I want to go back, but I know that for now it’s impossible. I think that going back would be harder than the departure was. Everyone would needs to start from the scratch. I am already preparing for this, and I always tell youngster to be ready, because this will be the hardest part. It is the new generation that has to respond to the challenges that we will face and they need to be ready for this.
Panic turned out to be horrible, you have a feeling that you are avoiding something and don’t even know what you are trying to rush from. It was difficult to be here. Before I have never thought about moving to Tbilisi, I was quite satisfied with my job in Akhalgori. But time passes by, and then you finally get a feeling that you own this, despite the difficulty of being in monotonous environment. It’s even harder for youngsters.
Muradi Tskvitishvili, 63-years-old
I was born in Akhalgori. I have been living there before the war, I have never thought about living here before. I didn’t even know where Tserovani was located. I have just heard about the fields of Tserovani.
My wife, son, daughter-in-law and two children where leaving there together with me. After this mess started, troops entered and we were forced to move here. I stayed alone in Akhalgori for some time; I stayed there for 6 months. I kept watching after my house. Then I was no longer able to stay there and I moved to my family, I had no other choice, it was difficult. Everyone left, nobody lived there anymore. Next to my house, in the building of the former school, Russians used to spend time there. They used to make noise, or drink and shout. I was afraid that somebody could just come and kill me and then I left.
I built my house with my hands. I feel sorry for it. I was a handicraftsman, now I am sick, I can’t work physically anymore. I had an operation on my heart. We had cows, gardens, harvest and life was not that hard. Here we have only 200m land behind the house. The employment level is poor; it’s hard to find a job. In 2009, a school was opened here, I started working as a guard; I've been working here since that period. My grandchildren are studying here. I have six grandchildren.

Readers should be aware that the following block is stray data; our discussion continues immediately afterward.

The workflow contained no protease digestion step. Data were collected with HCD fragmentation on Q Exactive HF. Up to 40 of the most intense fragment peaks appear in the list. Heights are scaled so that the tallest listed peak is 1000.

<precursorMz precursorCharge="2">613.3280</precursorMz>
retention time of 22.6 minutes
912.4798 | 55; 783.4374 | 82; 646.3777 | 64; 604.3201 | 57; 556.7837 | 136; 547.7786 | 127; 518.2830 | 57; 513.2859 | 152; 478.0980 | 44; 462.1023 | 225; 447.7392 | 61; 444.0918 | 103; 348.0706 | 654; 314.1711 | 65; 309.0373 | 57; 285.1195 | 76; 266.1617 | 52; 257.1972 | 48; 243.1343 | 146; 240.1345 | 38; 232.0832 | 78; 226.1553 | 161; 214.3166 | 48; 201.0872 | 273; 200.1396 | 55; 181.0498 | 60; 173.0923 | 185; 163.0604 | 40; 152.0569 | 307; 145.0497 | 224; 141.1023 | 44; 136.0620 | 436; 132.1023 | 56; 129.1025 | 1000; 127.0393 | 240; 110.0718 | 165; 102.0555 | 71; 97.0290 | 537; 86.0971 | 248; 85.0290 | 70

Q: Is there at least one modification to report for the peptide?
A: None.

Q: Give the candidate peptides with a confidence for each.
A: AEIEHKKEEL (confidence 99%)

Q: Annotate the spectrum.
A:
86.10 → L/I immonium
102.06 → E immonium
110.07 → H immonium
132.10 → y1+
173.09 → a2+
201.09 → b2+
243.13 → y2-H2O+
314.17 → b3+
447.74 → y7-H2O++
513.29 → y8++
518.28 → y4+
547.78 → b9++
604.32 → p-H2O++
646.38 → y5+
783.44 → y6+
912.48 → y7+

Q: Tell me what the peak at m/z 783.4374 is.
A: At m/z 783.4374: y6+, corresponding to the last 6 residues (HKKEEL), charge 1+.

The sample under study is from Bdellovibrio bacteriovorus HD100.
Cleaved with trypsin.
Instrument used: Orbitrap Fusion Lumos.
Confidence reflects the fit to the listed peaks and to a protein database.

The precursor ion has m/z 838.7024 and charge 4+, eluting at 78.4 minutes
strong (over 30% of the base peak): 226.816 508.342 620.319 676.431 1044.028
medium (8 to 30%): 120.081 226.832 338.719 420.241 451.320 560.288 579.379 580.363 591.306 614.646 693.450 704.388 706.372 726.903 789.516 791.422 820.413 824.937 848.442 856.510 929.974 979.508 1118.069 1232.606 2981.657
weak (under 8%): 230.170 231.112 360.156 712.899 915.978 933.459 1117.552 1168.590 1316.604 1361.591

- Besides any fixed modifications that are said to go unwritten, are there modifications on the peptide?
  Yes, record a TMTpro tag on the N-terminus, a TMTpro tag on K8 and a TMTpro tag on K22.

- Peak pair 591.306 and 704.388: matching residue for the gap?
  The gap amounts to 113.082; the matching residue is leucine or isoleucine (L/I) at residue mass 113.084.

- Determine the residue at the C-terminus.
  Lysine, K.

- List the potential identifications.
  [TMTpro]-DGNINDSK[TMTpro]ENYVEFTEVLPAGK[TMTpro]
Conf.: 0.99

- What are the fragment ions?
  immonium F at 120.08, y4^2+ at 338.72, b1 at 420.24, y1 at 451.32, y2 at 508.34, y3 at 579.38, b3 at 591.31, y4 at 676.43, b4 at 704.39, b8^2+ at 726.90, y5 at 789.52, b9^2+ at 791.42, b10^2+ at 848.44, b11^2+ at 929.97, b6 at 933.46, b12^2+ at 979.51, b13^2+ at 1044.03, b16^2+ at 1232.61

Sometimes there is a sparkle of hope...Sometime soon it will happen...Not soon, but someday we will go there, even though Georgians don’t have any rights and they are ignored; If I could, I would go there even tomorrow.
Nadia Muladze, 93-years- old
It felt good before the war… I had a castle, now I live in a shack. Unlike me, my children and grandchildren got used to the situation here, they study and work. Before coming here I lived in Znauri. I used to always work. I was working in the farm during 27 years. My husband was a guard at the bank.
Jany Kobaladze 63-years-old (daughter)
We are not able to go back, we are asked to have a form #9 paper. When it was possible, my parent refused to take this document, they used to say that they were Georgi ands and they would not to betray Georgia. The house that was left there was burnt in front of my father. First they burnt a second floor, then the first floor. My father who was 87-years-old was beaten. He felt so bad that he sat down in the yard and asked for the help. All the neighbors where so frightened that they even could not approach him. On that day my mother was in Tbilisi with me, we visited a doctor. The border was closed when we planned to enter it. We wanted to sneak secretly in order to bring back my father, but in vain. On the 27th of August our house was burnt down and the next day my father arrived. He follow the river, he had with him only the clothes that he was dressed in. People lost money, everything was burnt, Georgian, Russian and American money.
We haven’t heard anything about Tserovani before. When there was a period of construction work here, you could only see stones and gravel. Mud was accumulated. I brought all the stones here with my hands. Then step by step I planted fruits in the garden.